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Auto loan market shifting to used cars
LOS ANGELES (9/25/08)--A sharp drop-off in new-car leasing programs may cause consumers to select a used car instead of a new car, and postpone their auto purchase for the present or purchase a less expensive car, according to a nationwide survey of 1,000 consumers. This will have an impact on credit unions, which traditionally rely on auto loans for a good part of their business. The survey by market researcher Synovate of Chicago for Global Debt Automotive, asked consumers: “The auto leasing business has experienced a shake-out of late: What do you plan to do if leasing becomes less available to you?” (BusinessWire Sept. 23). Thirty-seven percent of respondents said the recent sharp decline in new-car leasing programs would cause them to change their behavior:
* 19% of respondents would select a used car instead; * 11% would postpone their auto purchase for the time being; and * 7% would purchase a less expensive car.
Almost 40% of respondents said they were uncertain how the shake-out in auto leasing might affect their auto purchase plans. “The survey confirms what we’ve been hearing in the marketplace: that American consumers are uncertain how they will finance their next automobile and this uncertainty is causing them to consider a variety of options, including buying a less expensive new car, a used car, or postponing a purchase until conditions are more favorable,” said Michael Sheridan, founder and president of GDNAuto. He said the results are “bad news for car manufacturers and lenders who have discontinued popular leasing programs, and for the new car dealers who have relied on these programs to boost sales.” However, “there is a tremendous opportunity for used-car dealers and lenders to grow their business by introducing financing options that will have broad appeal to low- and moderate-income consumers being driven in growing numbers to used-car lots,” he added. Among the survey’s other key findings:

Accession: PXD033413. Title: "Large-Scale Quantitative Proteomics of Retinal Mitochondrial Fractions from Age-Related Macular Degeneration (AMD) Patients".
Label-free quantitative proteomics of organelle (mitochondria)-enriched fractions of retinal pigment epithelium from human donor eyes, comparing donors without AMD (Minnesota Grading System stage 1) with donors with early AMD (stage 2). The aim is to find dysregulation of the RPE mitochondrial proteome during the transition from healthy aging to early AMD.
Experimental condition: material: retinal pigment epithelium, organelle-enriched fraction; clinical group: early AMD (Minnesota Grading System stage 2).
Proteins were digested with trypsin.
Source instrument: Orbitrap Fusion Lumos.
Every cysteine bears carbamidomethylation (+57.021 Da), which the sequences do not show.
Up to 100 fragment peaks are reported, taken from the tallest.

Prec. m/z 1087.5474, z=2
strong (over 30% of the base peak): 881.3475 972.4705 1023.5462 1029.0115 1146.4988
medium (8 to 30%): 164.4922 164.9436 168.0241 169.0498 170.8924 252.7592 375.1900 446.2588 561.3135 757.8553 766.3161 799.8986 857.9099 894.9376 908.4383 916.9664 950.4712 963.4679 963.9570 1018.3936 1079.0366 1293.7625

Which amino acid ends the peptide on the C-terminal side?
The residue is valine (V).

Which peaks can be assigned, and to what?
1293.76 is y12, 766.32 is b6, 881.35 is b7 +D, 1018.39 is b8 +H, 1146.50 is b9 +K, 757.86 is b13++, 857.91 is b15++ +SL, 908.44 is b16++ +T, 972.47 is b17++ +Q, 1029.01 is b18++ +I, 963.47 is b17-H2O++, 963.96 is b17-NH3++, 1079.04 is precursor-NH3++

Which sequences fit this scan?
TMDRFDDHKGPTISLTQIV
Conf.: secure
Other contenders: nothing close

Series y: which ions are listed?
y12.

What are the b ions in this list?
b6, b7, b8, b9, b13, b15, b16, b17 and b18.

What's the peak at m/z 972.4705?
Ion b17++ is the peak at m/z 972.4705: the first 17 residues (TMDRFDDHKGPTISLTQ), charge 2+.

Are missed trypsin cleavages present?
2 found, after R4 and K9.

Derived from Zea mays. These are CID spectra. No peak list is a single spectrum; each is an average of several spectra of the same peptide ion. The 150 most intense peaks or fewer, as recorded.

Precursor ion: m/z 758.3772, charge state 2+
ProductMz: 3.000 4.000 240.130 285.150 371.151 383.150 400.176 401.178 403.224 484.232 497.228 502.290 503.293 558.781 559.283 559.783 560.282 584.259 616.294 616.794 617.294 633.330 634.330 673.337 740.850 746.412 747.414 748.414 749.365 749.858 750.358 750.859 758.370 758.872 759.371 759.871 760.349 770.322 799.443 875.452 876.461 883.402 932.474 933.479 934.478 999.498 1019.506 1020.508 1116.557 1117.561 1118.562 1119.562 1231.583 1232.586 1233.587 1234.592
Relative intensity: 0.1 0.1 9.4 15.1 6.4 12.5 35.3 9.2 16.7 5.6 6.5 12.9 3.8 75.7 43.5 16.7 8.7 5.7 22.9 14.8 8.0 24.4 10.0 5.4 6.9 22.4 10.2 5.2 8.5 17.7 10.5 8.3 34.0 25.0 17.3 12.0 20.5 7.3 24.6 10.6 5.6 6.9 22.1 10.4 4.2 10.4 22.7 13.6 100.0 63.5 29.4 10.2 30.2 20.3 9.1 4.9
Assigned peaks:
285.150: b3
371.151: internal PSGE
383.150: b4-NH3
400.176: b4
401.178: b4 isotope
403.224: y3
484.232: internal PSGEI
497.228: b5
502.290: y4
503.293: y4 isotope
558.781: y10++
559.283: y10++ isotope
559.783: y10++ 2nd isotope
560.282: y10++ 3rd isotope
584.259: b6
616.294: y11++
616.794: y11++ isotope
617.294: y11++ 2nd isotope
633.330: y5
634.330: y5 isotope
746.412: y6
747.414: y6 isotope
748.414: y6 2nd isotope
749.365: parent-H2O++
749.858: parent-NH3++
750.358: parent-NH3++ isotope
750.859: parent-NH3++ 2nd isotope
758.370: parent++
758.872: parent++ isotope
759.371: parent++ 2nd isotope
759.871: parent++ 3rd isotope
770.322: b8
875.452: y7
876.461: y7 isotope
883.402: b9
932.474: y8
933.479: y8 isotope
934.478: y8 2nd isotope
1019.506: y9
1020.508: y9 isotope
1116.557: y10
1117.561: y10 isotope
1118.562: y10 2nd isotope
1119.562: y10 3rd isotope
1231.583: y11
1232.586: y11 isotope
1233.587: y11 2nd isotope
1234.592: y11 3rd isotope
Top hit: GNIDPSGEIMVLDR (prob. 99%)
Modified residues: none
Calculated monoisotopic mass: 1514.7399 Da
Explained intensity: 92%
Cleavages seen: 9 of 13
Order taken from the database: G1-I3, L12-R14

* Almost 20% of those 65 and older expect to postpone an auto purchase. At the opposite end of the age scale, consumers ages 18-24 are the least likely (11%) to buy the same new car they otherwise would have leased, and 14% of that age group say they probably will purchase a less expensive new car. * When it comes to buying vs. leasing the same car, household income is correlated with consumer expectations. Those with yearly incomes of less than $25,000 ruled out the purchase option (2.2 %), while that prospect grows as income rises. * Fully 47% of respondents from the South say they are uncertain about the best course of action, which may be why only 15% said they would be likely to purchase rather than lease a new car. Those in the Midwest are most likely to purchase rather than lease (27%), while Southerners are least likely to do so (15%). Those in the West are least likely to go the used-car route (14%) and most likely to forego the transaction entirely (15%). * Consumers employed full-time are most likely to purchase rather than lease the same car (25%)--but the self-employed are least likely to do so (14.5%). * The greater the level of education, the greater the likelihood that a consumer will purchase a new car when leasing isn’t an option.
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